Opinion pieces and speeches by EPI staff and associates.
[ THIS PIECE ORIGINALLY APPEARED IN THE TPM CAFE BLOG ON ON MAY 23, 2007. ]
Time to trim the hedge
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Over at the NY Times, columnist David Leonhardt provides a really interesting look at hedge funds, focusing on their returns and the compensation schemes (my word, not his) for those who run the funds.
But the article doesn’t speak to what’s becoming one of the most closely watched issues regarding these guys’ (yep, they’re all ‘guys’) compensation: should it continue to be taxed at the lower capital gains tax rate of 15 percent, or treated like regular income and taxed at 35 percent?
Guess which one I vote for?
As Leonhardt explains, the managers’ payments come from two sources: a small percentage for running the fund, and a big one based on the fund’s profits. Given the size of these funds—the top ten average $25 billion—even the two percent management fee can mean serious bucks. But the real money comes from the cut of the profits: typically 20 percent, but as high as 44 percent in one the top funds reviewed in the Times’ piece.
The industry argues that since the lion’s share of their compensation is keyed off the appreciation of the fund, it should be treated as a capital gain. A growing number of critics disagree. Look at their job title: they’re managing other people’s money. Sure, they often reinvest their own returns, but their income from managing the fund is just that: income derived from doing their job.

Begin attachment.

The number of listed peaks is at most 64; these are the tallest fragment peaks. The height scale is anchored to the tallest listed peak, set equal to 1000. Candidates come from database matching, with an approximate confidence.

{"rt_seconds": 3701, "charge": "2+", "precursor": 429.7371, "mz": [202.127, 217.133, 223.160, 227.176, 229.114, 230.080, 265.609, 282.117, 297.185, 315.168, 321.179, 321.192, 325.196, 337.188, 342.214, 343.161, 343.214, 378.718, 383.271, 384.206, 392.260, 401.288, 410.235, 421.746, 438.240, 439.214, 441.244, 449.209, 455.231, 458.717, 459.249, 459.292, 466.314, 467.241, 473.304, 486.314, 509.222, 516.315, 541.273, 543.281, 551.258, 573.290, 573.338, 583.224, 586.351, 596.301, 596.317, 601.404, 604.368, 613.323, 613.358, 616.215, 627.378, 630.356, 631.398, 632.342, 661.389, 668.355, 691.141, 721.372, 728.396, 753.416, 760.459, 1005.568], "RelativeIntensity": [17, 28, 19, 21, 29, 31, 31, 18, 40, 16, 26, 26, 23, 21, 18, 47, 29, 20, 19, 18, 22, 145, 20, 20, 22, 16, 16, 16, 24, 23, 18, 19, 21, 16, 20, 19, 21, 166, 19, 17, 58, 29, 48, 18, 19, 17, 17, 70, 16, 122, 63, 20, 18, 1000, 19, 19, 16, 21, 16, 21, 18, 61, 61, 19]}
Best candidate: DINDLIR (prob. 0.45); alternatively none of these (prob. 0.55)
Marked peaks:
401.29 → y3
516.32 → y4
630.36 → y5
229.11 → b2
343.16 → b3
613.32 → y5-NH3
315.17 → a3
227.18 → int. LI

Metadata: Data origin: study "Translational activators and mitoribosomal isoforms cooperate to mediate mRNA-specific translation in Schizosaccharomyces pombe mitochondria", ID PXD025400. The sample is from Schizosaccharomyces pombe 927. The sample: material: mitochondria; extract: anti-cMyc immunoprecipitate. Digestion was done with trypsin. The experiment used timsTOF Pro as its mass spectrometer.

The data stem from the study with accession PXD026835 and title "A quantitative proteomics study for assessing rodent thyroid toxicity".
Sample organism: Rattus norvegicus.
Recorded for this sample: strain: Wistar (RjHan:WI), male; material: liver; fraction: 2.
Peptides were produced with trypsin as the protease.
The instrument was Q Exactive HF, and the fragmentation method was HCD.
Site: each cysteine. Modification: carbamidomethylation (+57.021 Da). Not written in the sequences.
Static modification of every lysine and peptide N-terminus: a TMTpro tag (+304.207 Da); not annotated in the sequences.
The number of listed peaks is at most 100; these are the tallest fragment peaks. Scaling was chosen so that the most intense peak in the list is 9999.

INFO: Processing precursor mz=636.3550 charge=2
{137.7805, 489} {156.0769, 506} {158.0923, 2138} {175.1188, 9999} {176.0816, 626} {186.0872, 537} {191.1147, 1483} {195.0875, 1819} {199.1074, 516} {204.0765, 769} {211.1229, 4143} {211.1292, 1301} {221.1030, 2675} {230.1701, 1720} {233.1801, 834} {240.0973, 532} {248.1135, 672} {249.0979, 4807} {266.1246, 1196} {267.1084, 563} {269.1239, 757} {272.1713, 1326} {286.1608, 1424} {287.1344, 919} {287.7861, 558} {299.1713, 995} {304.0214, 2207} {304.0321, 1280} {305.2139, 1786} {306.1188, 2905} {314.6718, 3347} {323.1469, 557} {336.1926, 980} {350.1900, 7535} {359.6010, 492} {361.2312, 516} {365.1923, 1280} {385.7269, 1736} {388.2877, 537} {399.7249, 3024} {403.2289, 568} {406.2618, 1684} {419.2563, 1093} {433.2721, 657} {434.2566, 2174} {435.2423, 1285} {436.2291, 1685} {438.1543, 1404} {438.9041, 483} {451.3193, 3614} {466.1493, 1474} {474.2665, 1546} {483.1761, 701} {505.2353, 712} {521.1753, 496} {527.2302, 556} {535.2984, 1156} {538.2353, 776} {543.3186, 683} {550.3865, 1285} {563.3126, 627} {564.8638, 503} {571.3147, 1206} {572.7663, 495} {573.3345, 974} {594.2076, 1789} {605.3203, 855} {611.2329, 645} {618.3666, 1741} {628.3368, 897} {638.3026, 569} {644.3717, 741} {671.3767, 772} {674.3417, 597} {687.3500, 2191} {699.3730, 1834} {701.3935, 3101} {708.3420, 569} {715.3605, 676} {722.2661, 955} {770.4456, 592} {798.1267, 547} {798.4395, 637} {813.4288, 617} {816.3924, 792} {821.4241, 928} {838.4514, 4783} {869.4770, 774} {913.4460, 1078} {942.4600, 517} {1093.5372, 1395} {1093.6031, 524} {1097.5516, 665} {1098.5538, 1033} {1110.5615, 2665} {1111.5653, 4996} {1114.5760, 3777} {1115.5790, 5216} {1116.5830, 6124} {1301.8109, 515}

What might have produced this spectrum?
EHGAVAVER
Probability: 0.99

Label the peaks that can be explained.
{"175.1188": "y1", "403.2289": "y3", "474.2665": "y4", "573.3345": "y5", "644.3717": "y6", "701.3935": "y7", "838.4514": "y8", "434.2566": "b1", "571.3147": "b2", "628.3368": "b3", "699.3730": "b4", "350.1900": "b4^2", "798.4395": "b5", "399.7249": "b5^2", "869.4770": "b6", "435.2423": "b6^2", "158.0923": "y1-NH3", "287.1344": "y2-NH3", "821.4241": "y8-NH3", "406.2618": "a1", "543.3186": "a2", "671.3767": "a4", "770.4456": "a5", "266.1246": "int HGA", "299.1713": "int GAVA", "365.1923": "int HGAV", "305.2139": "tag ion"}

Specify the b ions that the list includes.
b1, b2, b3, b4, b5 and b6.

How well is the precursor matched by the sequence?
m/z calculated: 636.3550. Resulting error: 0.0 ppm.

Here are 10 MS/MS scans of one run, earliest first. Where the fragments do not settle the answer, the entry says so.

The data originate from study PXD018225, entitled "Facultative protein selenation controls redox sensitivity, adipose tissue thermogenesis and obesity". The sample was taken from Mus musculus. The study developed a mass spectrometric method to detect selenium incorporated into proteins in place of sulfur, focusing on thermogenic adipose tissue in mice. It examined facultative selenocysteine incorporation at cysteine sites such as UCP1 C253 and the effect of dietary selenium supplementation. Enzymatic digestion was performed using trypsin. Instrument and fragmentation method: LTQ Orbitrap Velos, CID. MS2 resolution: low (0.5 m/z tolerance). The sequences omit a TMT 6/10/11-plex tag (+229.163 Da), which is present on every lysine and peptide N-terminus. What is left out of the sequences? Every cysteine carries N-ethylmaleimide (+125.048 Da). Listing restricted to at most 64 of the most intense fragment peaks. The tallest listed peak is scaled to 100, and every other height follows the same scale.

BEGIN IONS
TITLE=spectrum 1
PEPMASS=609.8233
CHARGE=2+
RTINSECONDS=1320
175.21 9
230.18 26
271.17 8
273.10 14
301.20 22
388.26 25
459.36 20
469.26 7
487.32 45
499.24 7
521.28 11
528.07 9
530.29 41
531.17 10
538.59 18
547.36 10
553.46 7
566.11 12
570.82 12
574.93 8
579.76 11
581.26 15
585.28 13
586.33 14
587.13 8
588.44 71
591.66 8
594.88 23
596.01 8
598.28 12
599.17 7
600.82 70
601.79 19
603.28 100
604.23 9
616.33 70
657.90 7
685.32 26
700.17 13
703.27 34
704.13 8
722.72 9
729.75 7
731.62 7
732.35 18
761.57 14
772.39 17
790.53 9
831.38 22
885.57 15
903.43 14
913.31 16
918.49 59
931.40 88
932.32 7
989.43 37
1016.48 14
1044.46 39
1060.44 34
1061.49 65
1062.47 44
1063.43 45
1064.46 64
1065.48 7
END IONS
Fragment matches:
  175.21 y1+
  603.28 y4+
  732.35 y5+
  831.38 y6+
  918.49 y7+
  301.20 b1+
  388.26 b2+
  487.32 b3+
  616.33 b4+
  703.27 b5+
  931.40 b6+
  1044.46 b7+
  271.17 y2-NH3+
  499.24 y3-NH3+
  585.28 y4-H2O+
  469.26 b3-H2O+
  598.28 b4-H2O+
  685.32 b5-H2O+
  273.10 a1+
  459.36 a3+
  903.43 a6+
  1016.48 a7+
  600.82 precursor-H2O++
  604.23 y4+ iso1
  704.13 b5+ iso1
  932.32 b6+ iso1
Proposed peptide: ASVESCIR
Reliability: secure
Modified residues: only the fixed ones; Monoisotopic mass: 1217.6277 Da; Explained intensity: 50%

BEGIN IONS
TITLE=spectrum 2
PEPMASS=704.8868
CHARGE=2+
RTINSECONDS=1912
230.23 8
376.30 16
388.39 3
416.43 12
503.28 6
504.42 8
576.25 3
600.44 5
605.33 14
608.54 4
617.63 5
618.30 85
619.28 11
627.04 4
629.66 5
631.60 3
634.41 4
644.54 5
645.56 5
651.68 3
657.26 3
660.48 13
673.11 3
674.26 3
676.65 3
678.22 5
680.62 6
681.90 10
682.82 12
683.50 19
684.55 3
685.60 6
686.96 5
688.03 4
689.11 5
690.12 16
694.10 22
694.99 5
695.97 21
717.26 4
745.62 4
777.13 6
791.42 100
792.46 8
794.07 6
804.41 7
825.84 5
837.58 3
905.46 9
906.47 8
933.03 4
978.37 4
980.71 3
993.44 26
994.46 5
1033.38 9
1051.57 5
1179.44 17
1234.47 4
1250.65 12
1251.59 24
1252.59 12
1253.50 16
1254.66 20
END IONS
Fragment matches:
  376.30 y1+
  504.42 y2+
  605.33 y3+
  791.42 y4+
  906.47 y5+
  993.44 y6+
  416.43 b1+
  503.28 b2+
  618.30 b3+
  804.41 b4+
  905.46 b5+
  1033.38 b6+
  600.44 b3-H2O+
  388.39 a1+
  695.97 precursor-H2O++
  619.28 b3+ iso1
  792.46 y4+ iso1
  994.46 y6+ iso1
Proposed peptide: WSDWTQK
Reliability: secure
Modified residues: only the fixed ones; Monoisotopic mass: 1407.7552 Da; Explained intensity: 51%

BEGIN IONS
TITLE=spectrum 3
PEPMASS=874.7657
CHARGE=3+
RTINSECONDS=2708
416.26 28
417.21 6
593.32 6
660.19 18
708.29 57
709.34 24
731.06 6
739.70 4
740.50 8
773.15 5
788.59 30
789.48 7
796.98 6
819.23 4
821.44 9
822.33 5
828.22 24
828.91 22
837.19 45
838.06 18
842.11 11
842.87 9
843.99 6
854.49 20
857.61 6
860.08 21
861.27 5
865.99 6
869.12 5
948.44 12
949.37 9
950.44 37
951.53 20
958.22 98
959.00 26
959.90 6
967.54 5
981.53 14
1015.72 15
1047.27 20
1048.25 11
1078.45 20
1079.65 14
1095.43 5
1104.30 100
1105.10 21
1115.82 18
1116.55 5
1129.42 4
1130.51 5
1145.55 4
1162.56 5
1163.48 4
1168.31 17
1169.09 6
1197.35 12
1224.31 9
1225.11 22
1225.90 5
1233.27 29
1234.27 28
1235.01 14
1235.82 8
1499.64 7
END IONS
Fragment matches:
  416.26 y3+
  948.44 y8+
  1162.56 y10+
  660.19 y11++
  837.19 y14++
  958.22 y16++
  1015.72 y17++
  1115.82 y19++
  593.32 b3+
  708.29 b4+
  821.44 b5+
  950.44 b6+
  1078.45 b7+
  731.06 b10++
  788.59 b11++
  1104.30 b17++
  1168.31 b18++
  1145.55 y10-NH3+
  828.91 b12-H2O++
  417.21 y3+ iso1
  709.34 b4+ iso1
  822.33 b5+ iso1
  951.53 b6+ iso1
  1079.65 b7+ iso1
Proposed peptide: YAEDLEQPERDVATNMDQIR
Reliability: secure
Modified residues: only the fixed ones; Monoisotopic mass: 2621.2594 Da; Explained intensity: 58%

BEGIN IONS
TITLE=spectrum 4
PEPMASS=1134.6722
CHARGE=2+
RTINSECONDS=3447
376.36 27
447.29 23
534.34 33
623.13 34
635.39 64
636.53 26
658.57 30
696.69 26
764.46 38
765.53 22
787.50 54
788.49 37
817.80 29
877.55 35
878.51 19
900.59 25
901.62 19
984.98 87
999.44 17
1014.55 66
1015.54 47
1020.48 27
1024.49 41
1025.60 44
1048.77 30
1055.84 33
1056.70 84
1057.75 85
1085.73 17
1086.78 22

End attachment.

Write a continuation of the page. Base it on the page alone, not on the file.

And, man, the US Treasury is foregoing some big payouts based on this favorable treatment. My colleague Randall Dodd, who’s been doing great analysis of the good and bad of hedge funds, is working on quantifying the amount of revenue that would result from making the change from taxation based on cap gains to income. He’s not quite done, but we could be looking at $20 billion per year.
That’s over three years of SCHIP funding, the public health insurance program for low-income kids that Bush proposes to cut for lack of revenue. Congress is resisting the cuts, looking under rocks to find the needed funds, but here they are, over by the hedge.
Now, Congress could, and probably will, have all kinds of deep, philosophical arguments about how to treat this compensation. After all, these guys are smart investors: they’ve ploughed millions into campaign coffers.
But here’s what I’d like to see: every presidential candidate should start jawboning this one, advocating for the switch to the higher income tax rate. The D’s, especially Edwards (who knows a little bit about hedge funds), are already saying a lot about excessive compensation and the unprecedented income gaps that confront us today. Here’s a simple idea that would surely resonate with those of us not managing hedge funds. I’ve even heard some conservatives say the switch makes sense.
So, get out the hedge clipper and let’s get to work!
Jared Bernstein is a senior economist at the Economic Policy Institute in Washington, D.C.
[ POSTED TOVIEWPOINTS ON MAY 31, 2007. ]